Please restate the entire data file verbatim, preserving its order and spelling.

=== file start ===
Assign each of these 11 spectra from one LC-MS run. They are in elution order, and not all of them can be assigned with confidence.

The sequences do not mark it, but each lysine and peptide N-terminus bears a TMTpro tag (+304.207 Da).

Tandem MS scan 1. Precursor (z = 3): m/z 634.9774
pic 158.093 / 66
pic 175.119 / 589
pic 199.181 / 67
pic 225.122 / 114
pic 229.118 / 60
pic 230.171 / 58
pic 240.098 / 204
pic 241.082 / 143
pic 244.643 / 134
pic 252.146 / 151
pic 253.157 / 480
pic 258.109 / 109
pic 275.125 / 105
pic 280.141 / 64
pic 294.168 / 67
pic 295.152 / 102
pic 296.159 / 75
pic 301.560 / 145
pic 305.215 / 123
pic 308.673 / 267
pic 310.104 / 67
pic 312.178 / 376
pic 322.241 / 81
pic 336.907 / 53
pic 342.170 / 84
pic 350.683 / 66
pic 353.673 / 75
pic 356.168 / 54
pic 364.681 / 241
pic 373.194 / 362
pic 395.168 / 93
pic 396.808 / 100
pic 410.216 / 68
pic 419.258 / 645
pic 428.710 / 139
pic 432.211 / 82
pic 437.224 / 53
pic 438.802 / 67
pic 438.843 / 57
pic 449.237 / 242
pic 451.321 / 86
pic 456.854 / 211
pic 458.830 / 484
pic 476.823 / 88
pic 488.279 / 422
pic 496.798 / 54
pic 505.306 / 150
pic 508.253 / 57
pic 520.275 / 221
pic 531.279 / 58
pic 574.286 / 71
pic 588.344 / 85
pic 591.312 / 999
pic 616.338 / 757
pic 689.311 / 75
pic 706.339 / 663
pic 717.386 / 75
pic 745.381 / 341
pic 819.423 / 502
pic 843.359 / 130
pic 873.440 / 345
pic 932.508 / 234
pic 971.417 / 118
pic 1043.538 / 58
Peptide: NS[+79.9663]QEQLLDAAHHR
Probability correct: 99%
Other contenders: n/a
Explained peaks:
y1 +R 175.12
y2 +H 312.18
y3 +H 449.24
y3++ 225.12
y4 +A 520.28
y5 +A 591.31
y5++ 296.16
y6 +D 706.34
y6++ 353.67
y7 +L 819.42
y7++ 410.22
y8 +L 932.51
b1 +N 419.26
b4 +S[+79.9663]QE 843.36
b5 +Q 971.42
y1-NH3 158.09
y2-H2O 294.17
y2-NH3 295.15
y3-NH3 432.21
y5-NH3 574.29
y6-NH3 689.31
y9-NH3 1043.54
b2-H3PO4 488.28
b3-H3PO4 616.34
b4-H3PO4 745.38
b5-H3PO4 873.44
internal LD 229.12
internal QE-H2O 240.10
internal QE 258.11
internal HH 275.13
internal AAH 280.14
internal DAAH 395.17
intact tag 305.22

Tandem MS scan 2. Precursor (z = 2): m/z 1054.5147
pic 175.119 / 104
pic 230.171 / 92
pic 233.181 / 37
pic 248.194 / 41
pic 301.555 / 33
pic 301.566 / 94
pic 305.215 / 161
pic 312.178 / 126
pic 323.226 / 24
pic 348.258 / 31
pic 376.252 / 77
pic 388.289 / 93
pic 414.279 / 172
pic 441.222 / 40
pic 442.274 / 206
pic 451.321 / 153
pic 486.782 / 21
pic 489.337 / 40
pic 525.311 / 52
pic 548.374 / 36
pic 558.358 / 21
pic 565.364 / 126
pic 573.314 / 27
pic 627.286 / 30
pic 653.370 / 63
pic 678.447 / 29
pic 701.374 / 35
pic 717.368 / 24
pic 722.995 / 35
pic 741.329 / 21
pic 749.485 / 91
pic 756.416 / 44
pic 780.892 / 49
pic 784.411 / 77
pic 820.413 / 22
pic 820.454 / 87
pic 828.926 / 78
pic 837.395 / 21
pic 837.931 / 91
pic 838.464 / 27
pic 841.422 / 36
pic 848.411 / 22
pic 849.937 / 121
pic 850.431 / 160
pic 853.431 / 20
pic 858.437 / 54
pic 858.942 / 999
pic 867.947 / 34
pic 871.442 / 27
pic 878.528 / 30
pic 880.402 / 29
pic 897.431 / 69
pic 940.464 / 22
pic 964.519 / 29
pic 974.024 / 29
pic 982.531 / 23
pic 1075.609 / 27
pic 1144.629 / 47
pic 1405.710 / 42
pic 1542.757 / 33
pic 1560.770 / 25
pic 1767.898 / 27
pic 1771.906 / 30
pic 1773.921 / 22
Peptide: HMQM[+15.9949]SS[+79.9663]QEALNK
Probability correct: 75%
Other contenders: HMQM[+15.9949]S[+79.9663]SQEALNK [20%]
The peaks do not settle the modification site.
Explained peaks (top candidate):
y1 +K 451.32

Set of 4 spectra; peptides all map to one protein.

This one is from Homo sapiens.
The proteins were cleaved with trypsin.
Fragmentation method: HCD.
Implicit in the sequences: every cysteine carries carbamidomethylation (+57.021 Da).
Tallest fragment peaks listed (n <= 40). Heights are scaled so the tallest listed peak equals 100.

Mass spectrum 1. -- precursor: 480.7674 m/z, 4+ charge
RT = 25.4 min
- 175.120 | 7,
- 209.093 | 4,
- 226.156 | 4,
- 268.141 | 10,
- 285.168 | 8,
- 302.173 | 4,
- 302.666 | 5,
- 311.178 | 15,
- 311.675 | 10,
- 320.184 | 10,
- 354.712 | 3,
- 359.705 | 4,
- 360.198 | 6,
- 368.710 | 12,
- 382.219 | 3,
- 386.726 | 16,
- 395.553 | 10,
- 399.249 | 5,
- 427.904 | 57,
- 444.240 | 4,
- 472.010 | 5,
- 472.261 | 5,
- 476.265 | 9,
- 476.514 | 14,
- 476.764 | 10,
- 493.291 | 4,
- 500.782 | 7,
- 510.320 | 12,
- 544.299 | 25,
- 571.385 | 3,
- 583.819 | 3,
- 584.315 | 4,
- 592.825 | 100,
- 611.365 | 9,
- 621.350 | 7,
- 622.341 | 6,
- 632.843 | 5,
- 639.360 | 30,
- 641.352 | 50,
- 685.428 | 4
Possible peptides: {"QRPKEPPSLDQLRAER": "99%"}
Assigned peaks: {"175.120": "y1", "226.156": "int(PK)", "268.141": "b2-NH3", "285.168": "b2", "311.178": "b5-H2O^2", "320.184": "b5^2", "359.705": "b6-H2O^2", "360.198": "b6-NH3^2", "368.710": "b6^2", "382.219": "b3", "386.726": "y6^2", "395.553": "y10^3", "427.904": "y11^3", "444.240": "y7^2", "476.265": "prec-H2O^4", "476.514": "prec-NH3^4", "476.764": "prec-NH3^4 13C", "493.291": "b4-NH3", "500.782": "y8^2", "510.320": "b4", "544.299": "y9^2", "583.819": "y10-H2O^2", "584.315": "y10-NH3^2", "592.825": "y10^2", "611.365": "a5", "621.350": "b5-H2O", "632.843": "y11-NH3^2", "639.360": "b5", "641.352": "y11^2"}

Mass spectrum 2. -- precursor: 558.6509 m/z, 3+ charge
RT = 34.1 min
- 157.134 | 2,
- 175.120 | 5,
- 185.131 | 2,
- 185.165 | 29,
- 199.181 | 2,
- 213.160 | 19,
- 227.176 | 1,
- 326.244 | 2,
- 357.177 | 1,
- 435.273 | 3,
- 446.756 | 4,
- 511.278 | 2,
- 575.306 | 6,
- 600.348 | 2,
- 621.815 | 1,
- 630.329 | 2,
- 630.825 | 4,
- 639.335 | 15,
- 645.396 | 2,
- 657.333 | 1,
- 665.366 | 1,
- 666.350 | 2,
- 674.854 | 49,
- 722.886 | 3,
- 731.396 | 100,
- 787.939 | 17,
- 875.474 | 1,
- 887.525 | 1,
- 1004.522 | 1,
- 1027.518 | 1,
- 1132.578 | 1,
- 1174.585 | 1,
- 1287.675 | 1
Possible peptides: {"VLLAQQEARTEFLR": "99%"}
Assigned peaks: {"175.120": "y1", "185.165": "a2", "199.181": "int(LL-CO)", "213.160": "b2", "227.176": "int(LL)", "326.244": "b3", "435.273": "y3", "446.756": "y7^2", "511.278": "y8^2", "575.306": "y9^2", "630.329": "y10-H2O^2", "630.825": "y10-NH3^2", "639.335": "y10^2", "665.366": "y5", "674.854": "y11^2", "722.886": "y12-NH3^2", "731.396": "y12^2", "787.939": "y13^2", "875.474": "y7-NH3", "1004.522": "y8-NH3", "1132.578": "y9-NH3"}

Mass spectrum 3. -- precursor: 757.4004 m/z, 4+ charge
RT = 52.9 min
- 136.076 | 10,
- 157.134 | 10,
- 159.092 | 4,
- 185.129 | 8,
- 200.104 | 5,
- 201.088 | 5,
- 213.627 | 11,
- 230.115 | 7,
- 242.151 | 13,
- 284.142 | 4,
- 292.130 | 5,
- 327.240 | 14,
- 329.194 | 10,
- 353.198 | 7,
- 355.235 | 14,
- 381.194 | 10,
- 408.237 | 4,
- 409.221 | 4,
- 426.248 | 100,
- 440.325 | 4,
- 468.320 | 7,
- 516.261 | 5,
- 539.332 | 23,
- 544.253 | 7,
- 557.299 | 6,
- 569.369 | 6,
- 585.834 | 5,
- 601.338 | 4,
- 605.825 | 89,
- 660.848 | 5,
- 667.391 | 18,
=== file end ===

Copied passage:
Assign each of these 11 spectra from one LC-MS run. They are in elution order, and not all of them can be assigned with confidence.

The sequences do not mark it, but each lysine and peptide N-terminus bears a TMTpro tag (+304.207 Da).

Tandem MS scan 1. Precursor (z = 3): m/z 634.9774
pic 158.093 / 66
pic 175.119 / 589
pic 199.181 / 67
pic 225.122 / 114
pic 229.118 / 60
pic 230.171 / 58
pic 240.098 / 204
pic 241.082 / 143
pic 244.643 / 134
pic 252.146 / 151
pic 253.157 / 480
pic 258.109 / 109
pic 275.125 / 105
pic 280.141 / 64
pic 294.168 / 67
pic 295.152 / 102
pic 296.159 / 75
pic 301.560 / 145
pic 305.215 / 123
pic 308.673 / 267
pic 310.104 / 67
pic 312.178 / 376
pic 322.241 / 81
pic 336.907 / 53
pic 342.170 / 84
pic 350.683 / 66
pic 353.673 / 75
pic 356.168 / 54
pic 364.681 / 241
pic 373.194 / 362
pic 395.168 / 93
pic 396.808 / 100
pic 410.216 / 68
pic 419.258 / 645
pic 428.710 / 139
pic 432.211 / 82
pic 437.224 / 53
pic 438.802 / 67
pic 438.843 / 57
pic 449.237 / 242
pic 451.321 / 86
pic 456.854 / 211
pic 458.830 / 484
pic 476.823 / 88
pic 488.279 / 422
pic 496.798 / 54
pic 505.306 / 150
pic 508.253 / 57
pic 520.275 / 221
pic 531.279 / 58
pic 574.286 / 71
pic 588.344 / 85
pic 591.312 / 999
pic 616.338 / 757
pic 689.311 / 75
pic 706.339 / 663
pic 717.386 / 75
pic 745.381 / 341
pic 819.423 / 502
pic 843.359 / 130
pic 873.440 / 345
pic 932.508 / 234
pic 971.417 / 118
pic 1043.538 / 58
Peptide: NS[+79.9663]QEQLLDAAHHR
Probability correct: 99%
Other contenders: n/a
Explained peaks:
y1 +R 175.12
y2 +H 312.18
y3 +H 449.24
y3++ 225.12
y4 +A 520.28
y5 +A 591.31
y5++ 296.16
y6 +D 706.34
y6++ 353.67
y7 +L 819.42
y7++ 410.22
y8 +L 932.51
b1 +N 419.26
b4 +S[+79.9663]QE 843.36
b5 +Q 971.42
y1-NH3 158.09
y2-H2O 294.17
y2-NH3 295.15
y3-NH3 432.21
y5-NH3 574.29
y6-NH3 689.31
y9-NH3 1043.54
b2-H3PO4 488.28
b3-H3PO4 616.34
b4-H3PO4 745.38
b5-H3PO4 873.44
internal LD 229.12
internal QE-H2O 240.10
internal QE 258.11
internal HH 275.13
internal AAH 280.14
internal DAAH 395.17
intact tag 305.22

Tandem MS scan 2. Precursor (z = 2): m/z 1054.5147
pic 175.119 / 104
pic 230.171 / 92
pic 233.181 / 37
pic 248.194 / 41
pic 301.555 / 33
pic 301.566 / 94
pic 305.215 / 161
pic 312.178 / 126
pic 323.226 / 24
pic 348.258 / 31
pic 376.252 / 77
pic 388.289 / 93
pic 414.279 / 172
pic 441.222 / 40
pic 442.274 / 206
pic 451.321 / 153
pic 486.782 / 21
pic 489.337 / 40
pic 525.311 / 52
pic 548.374 / 36
pic 558.358 / 21
pic 565.364 / 126
pic 573.314 / 27
pic 627.286 / 30
pic 653.370 / 63
pic 678.447 / 29
pic 701.374 / 35
pic 717.368 / 24
pic 722.995 / 35
pic 741.329 / 21
pic 749.485 / 91
pic 756.416 / 44
pic 780.892 / 49
pic 784.411 / 77
pic 820.413 / 22
pic 820.454 / 87
pic 828.926 / 78
pic 837.395 / 21
pic 837.931 / 91
pic 838.464 / 27
pic 841.422 / 36
pic 848.411 / 22
pic 849.937 / 121
pic 850.431 / 160
pic 853.431 / 20
pic 858.437 / 54
pic 858.942 / 999
pic 867.947 / 34
pic 871.442 / 27
pic 878.528 / 30
pic 880.402 / 29
pic 897.431 / 69
pic 940.464 / 22
pic 964.519 / 29
pic 974.024 / 29
pic 982.531 / 23
pic 1075.609 / 27
pic 1144.629 / 47
pic 1405.710 / 42
pic 1542.757 / 33
pic 1560.770 / 25
pic 1767.898 / 27
pic 1771.906 / 30
pic 1773.921 / 22
Peptide: HMQM[+15.9949]SS[+79.9663]QEALNK
Probability correct: 75%
Other contenders: HMQM[+15.9949]S[+79.9663]SQEALNK [20%]
The peaks do not settle the modification site.
Explained peaks (top candidate):
y1 +K 451.32

Set of 4 spectra; peptides all map to one protein.

This one is from Homo sapiens.
The proteins were cleaved with trypsin.
Fragmentation method: HCD.
Implicit in the sequences: every cysteine carries carbamidomethylation (+57.021 Da).
Tallest fragment peaks listed (n <= 40). Heights are scaled so the tallest listed peak equals 100.

Mass spectrum 1. -- precursor: 480.7674 m/z, 4+ charge
RT = 25.4 min
- 175.120 | 7,
- 209.093 | 4,
- 226.156 | 4,
- 268.141 | 10,
- 285.168 | 8,
- 302.173 | 4,
- 302.666 | 5,
- 311.178 | 15,
- 311.675 | 10,
- 320.184 | 10,
- 354.712 | 3,
- 359.705 | 4,
- 360.198 | 6,
- 368.710 | 12,
- 382.219 | 3,
- 386.726 | 16,
- 395.553 | 10,
- 399.249 | 5,
- 427.904 | 57,
- 444.240 | 4,
- 472.010 | 5,
- 472.261 | 5,
- 476.265 | 9,
- 476.514 | 14,
- 476.764 | 10,
- 493.291 | 4,
- 500.782 | 7,
- 510.320 | 12,
- 544.299 | 25,
- 571.385 | 3,
- 583.819 | 3,
- 584.315 | 4,
- 592.825 | 100,
- 611.365 | 9,
- 621.350 | 7,
- 622.341 | 6,
- 632.843 | 5,
- 639.360 | 30,
- 641.352 | 50,
- 685.428 | 4
Possible peptides: {"QRPKEPPSLDQLRAER": "99%"}
Assigned peaks: {"175.120": "y1", "226.156": "int(PK)", "268.141": "b2-NH3", "285.168": "b2", "311.178": "b5-H2O^2", "320.184": "b5^2", "359.705": "b6-H2O^2", "360.198": "b6-NH3^2", "368.710": "b6^2", "382.219": "b3", "386.726": "y6^2", "395.553": "y10^3", "427.904": "y11^3", "444.240": "y7^2", "476.265": "prec-H2O^4", "476.514": "prec-NH3^4", "476.764": "prec-NH3^4 13C", "493.291": "b4-NH3", "500.782": "y8^2", "510.320": "b4", "544.299": "y9^2", "583.819": "y10-H2O^2", "584.315": "y10-NH3^2", "592.825": "y10^2", "611.365": "a5", "621.350": "b5-H2O", "632.843": "y11-NH3^2", "639.360": "b5", "641.352": "y11^2"}

Mass spectrum 2. -- precursor: 558.6509 m/z, 3+ charge
RT = 34.1 min
- 157.134 | 2,
- 175.120 | 5,
- 185.131 | 2,
- 185.165 | 29,
- 199.181 | 2,
- 213.160 | 19,
- 227.176 | 1,
- 326.244 | 2,
- 357.177 | 1,
- 435.273 | 3,
- 446.756 | 4,
- 511.278 | 2,
- 575.306 | 6,
- 600.348 | 2,
- 621.815 | 1,
- 630.329 | 2,
- 630.825 | 4,
- 639.335 | 15,
- 645.396 | 2,
- 657.333 | 1,
- 665.366 | 1,
- 666.350 | 2,
- 674.854 | 49,
- 722.886 | 3,
- 731.396 | 100,
- 787.939 | 17,
- 875.474 | 1,
- 887.525 | 1,
- 1004.522 | 1,
- 1027.518 | 1,
- 1132.578 | 1,
- 1174.585 | 1,
- 1287.675 | 1
Possible peptides: {"VLLAQQEARTEFLR": "99%"}
Assigned peaks: {"175.120": "y1", "185.165": "a2", "199.181": "int(LL-CO)", "213.160": "b2", "227.176": "int(LL)", "326.244": "b3", "435.273": "y3", "446.756": "y7^2", "511.278": "y8^2", "575.306": "y9^2", "630.329": "y10-H2O^2", "630.825": "y10-NH3^2", "639.335": "y10^2", "665.366": "y5", "674.854": "y11^2", "722.886": "y12-NH3^2", "731.396": "y12^2", "787.939": "y13^2", "875.474": "y7-NH3", "1004.522": "y8-NH3", "1132.578": "y9-NH3"}

Mass spectrum 3. -- precursor: 757.4004 m/z, 4+ charge
RT = 52.9 min
- 136.076 | 10,
- 157.134 | 10,
- 159.092 | 4,
- 185.129 | 8,
- 200.104 | 5,
- 201.088 | 5,
- 213.627 | 11,
- 230.115 | 7,
- 242.151 | 13,
- 284.142 | 4,
- 292.130 | 5,
- 327.240 | 14,
- 329.194 | 10,
- 353.198 | 7,
- 355.235 | 14,
- 381.194 | 10,
- 408.237 | 4,
- 409.221 | 4,
- 426.248 | 100,
- 440.325 | 4,
- 468.320 | 7,
- 516.261 | 5,
- 539.332 | 23,
- 544.253 | 7,
- 557.299 | 6,
- 569.369 | 6,
- 585.834 | 5,
- 601.338 | 4,
- 605.825 | 89,
- 660.848 | 5,
- 667.391 | 18,